What are the Common Causes of RSD or CRPS Type ?

Is RSD Or CRPS Type 1 A Common Illness?

No, Reflex Sympathetic Dystrophy (RSD) or Complex Regional Pain Syndrome (CRPS Type 1) is not a common illness like upper respiratory tract infection, stomach pain or headache.

What Are The Common Causes Of Reflex Sympathetic Dystrophy (RSD) or Complex Regional Pain Syndrome (CRPS Type 1)?

What Are The Common Causes Of Reflex Sympathetic Dystrophy (RSD) or Complex Regional Pain Syndrome (CRPS Type 1)?

Common Causes of Reflex Sympathetic Dystrophy (RSD) or Complex Regional Pain Syndrome (CRPS Type 1) is Trauma or Injury Caused By:

What Are The Other Causes Of Reflex Sympathetic Dystrophy (RSD) or Complex Regional Pain Syndrome (CRPS Type 1)?

The Other Causes of Reflex Sympathetic Dystrophy (RSD) or Complex Regional Pain Syndrome (CRPS Type 1) Are:

  • Inflammatory nerve disease like shingles (herpetic neuralgia) causing post herpetic neuralgia.
  • Surgical non-healing incision.
  • Inflammatory Arthritis.
  • Stroke.
  • Cancer or Paraneoplastic Syndrome.

Is Reflex Sympathetic Dystrophy (RSD) or Complex Regional Pain Syndrome (CRPS Type 1) Common Among Trauma Patients?

Various research studies involving emergency room admission and trauma center suggest trauma is one of the common causes of Reflex Sympathetic Dystrophy (RSD) or Complex Regional Pain Syndrome (CRPS Type 1). Study involving 33 patients suggest 73% of the patients developed Reflex Sympathetic Dystrophy (RSD) or Complex Regional Pain Syndrome (CRPS Type 1) following trauma.1 Reflex Sympathetic Dystrophy (RSD) or Complex Regional Pain Syndrome (CRPS Type 1) is not a common disease, but trauma is the common cause of Reflex Sympathetic Dystrophy (RSD) or Complex Regional Pain Syndrome (CRPS Type 1).

Is Reflex Sympathetic Dystrophy (RSD) or Complex Regional Pain Syndrome (CRPS Type 1) Caused By Trauma Difficult To Diagnose?

Most of the Reflex Sympathetic Dystrophy (RSD) or Complex Regional Pain Syndrome (CRPS Type 1) cases are diagnosed by clinical examination and lab studies. There are few cases, which may not show classical symptoms and sign during examination. Lab studies may be negative in some of these cases. Research study published in 1999 involving 134 patients suffering with RSD/CRPS Type 1 suggests, 53% of these patients had clinical and lab evidence of CRPS Type 1. These patients were interpreted as being consistent with the diagnosis of Reflex Sympathetic Dystrophy (RSD) or Complex Regional Pain Syndrome (CRPS Type 1).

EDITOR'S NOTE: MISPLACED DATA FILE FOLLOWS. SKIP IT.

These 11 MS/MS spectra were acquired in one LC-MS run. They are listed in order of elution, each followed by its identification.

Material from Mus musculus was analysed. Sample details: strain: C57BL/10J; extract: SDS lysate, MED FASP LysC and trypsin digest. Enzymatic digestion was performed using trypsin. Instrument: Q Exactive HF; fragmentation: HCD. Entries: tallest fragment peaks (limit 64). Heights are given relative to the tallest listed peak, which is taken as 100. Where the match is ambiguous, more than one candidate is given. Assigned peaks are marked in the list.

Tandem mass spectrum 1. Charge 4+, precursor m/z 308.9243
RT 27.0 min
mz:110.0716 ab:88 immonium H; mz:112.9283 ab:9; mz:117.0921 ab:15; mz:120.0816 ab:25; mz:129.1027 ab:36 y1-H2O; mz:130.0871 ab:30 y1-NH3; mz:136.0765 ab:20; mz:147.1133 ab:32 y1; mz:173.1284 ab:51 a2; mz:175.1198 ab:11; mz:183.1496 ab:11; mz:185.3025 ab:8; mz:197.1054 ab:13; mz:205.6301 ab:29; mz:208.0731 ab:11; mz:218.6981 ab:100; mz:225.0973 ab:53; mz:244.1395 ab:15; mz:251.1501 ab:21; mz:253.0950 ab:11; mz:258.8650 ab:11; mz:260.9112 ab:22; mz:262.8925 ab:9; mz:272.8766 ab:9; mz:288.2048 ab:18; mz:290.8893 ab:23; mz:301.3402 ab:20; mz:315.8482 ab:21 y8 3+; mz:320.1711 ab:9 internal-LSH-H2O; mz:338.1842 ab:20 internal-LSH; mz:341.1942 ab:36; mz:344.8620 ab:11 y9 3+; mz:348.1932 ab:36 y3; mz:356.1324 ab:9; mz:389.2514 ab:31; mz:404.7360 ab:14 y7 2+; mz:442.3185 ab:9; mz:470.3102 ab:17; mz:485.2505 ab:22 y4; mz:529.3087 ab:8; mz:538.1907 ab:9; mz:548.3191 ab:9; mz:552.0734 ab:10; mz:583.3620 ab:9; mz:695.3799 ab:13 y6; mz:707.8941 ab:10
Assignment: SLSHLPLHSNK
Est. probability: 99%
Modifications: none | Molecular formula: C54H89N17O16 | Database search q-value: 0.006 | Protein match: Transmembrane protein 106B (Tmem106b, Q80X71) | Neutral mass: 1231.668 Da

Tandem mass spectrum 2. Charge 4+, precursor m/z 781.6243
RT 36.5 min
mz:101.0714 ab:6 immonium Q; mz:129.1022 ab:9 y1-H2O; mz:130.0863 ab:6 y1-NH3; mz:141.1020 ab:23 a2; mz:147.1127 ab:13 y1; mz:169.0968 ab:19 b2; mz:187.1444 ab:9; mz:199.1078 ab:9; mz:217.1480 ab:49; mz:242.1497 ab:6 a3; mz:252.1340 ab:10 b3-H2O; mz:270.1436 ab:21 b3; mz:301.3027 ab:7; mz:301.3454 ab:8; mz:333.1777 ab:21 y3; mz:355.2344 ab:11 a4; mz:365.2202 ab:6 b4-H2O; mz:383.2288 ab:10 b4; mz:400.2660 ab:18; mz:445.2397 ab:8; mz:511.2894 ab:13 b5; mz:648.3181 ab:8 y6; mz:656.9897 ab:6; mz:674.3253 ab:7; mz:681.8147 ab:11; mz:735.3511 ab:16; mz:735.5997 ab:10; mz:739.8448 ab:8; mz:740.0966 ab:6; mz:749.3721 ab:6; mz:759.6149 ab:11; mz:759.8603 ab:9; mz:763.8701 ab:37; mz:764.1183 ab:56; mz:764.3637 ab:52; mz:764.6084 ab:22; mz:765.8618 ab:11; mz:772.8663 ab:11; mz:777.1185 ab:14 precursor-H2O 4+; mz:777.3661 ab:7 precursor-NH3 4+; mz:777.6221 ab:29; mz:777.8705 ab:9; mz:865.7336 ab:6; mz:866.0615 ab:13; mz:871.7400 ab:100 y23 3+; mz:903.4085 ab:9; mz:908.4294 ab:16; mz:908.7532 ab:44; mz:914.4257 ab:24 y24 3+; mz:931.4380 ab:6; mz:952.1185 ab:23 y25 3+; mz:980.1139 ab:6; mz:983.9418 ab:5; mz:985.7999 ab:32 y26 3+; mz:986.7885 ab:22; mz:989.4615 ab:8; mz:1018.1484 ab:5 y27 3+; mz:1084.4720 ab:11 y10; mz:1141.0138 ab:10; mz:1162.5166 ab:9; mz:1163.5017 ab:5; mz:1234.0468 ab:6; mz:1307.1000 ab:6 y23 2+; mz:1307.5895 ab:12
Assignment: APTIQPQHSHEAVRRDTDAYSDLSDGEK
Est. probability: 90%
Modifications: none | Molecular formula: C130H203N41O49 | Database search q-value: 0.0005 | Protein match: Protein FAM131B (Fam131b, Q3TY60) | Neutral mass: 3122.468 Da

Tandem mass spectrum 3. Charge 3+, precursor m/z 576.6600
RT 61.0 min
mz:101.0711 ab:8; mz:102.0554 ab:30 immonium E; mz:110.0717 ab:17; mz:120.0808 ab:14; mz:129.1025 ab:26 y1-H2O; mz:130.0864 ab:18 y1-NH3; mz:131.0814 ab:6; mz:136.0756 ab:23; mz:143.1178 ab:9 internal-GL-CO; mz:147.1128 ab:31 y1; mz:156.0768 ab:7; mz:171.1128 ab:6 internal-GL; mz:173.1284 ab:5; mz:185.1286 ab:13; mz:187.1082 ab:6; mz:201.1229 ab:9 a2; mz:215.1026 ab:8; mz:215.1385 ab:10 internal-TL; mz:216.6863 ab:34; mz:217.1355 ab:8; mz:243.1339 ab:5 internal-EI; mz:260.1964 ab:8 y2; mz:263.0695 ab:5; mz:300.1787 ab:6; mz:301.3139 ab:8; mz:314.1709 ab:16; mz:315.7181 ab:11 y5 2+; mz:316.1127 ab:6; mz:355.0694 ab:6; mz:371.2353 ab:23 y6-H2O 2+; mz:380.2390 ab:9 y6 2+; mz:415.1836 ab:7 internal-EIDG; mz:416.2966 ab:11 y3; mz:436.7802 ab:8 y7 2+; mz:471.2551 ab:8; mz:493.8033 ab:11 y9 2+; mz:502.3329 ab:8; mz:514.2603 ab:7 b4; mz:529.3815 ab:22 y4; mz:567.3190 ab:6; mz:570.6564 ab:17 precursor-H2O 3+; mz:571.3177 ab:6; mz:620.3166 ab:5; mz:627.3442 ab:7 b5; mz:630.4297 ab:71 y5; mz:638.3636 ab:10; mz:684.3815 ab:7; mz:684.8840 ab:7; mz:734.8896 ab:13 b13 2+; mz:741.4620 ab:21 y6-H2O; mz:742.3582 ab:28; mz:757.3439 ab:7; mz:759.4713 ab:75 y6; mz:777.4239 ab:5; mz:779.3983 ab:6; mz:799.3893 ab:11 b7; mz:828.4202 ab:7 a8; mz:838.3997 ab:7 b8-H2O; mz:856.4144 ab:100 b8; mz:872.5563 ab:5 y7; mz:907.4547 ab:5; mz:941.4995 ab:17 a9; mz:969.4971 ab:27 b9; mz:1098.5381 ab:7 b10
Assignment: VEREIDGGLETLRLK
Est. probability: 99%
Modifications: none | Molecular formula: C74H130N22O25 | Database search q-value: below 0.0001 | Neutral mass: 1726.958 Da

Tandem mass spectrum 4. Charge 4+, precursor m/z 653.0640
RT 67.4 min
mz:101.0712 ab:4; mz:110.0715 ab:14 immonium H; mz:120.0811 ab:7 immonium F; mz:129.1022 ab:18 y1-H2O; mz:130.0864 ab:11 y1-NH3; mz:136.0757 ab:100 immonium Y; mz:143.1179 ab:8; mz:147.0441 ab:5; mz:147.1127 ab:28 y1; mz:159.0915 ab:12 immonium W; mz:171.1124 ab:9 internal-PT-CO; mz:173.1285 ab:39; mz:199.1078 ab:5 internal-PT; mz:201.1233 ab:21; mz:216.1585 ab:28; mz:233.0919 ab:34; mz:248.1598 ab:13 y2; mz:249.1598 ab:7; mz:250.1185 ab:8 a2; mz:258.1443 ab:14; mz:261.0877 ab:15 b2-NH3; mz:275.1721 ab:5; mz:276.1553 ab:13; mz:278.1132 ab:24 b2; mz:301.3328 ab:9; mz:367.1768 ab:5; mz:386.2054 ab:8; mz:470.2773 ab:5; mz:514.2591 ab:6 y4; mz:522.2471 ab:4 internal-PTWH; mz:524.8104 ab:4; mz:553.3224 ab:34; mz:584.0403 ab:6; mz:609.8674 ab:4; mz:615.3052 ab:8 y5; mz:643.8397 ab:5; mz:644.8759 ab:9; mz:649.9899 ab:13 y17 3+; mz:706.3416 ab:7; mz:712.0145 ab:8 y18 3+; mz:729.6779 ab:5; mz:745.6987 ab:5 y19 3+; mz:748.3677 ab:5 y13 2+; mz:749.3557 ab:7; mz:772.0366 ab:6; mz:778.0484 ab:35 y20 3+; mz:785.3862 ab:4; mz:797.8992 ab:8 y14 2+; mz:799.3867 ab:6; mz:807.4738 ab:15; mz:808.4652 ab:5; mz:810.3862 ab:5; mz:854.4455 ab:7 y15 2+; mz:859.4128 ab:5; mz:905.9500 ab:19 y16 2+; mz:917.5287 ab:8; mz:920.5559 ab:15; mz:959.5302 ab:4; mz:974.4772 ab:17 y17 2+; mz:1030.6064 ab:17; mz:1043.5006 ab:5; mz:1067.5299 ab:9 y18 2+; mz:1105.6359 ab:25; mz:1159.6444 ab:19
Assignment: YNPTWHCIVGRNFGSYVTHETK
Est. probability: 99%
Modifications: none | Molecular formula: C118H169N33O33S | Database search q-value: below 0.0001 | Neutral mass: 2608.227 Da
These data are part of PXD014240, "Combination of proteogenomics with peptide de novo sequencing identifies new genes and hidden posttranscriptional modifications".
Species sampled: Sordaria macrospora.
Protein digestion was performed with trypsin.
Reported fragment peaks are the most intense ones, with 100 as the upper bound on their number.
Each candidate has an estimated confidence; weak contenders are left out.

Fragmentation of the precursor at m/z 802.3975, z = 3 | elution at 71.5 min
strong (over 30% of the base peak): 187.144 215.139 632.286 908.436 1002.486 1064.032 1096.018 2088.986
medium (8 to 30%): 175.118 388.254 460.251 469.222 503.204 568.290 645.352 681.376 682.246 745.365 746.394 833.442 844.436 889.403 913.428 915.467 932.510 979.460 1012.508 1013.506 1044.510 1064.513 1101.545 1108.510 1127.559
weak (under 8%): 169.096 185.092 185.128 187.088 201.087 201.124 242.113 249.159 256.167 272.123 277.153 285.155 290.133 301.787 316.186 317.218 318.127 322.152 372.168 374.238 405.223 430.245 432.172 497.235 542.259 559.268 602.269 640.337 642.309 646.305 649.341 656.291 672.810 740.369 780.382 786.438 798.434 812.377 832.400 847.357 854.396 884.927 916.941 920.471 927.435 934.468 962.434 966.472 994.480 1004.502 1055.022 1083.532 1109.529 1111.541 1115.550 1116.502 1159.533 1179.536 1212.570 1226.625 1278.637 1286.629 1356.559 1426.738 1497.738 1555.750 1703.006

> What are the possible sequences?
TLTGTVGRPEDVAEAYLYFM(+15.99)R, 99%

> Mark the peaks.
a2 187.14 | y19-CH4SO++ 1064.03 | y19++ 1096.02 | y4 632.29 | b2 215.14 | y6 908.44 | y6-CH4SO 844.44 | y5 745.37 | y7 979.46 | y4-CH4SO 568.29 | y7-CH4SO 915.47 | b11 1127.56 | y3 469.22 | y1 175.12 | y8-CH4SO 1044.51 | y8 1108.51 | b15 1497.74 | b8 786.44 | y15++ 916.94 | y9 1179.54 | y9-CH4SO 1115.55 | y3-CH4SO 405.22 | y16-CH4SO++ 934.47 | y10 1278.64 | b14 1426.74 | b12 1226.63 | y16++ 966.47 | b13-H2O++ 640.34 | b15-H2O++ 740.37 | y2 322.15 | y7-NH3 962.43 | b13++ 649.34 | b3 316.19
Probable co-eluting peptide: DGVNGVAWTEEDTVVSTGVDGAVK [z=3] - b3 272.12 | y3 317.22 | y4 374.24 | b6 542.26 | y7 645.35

Is It Possible To Develop A Symptom Of Reflex Sympathetic Dystrophy (RSD) or Complex Regional Pain Syndrome (CRPS Type 1) Following Minor Trauma?

Yes, minor injuries following trauma if not appropriately treated and associated with stressful events can cause RSD or CRPS Type 1. Study by Geertzen JH published in 1998 suggest 79.2% of the patient suffering with RSD or CRPS Type 1 had stressful life events.3 Trauma following auto or work accident is often associated with stressful events causing fear and anxiety.

Why Does A Surgical Wound In Few Cases Become Reflex Sympathetic Dystrophy (RSD) or Complex Regional Pain Syndrome (CRPS Type 1)?

Surgical skin incision in few cases may result in infection followed by inflammation. Untreated inflammation may develop in to RSD or CRPS Type 1. Postsurgical RSD is often seen in patients suffering with diabetes and end stage renal disease.4

Is Reflex Sympathetic Dystrophy (RSD) or Complex Regional Pain Syndrome (CRPS Type 1) Common In Patient Suffering With Arthritis?

RSD is not common among arthritis patient. Untreated inflammatory arthritis may be associated with symptoms of CRPS. Raynaud's disease and Charcot-Marie-Tooth disease are inflammatory arthritis, which in few cases are associated symptoms of RSD or CRPS Type 1 with vasomotor disorder secondary to dysfunction of autonomic nervous system.5, 6

What Is "Paraneoplastic Syndrome" In Cancer Patients?

RSD is frequently seen in patients suffering with cancer of skin and breast. Cancer is a debilitating disease. Spread of cancer damages surrounding normal soft tissue and bones resulting in inflammation. Such inflammation originating from cancer results in "Paraneoplastic Syndrome" because of hypersensitivity of surrounding nerve receptors and nerves resulting in RSD.7

Why Do Patients Suffering With Stroke Develop Symptoms Of Reflex Sympathetic Dystrophy (RSD) or Complex Regional Pain Syndrome (CRPS Type 1)?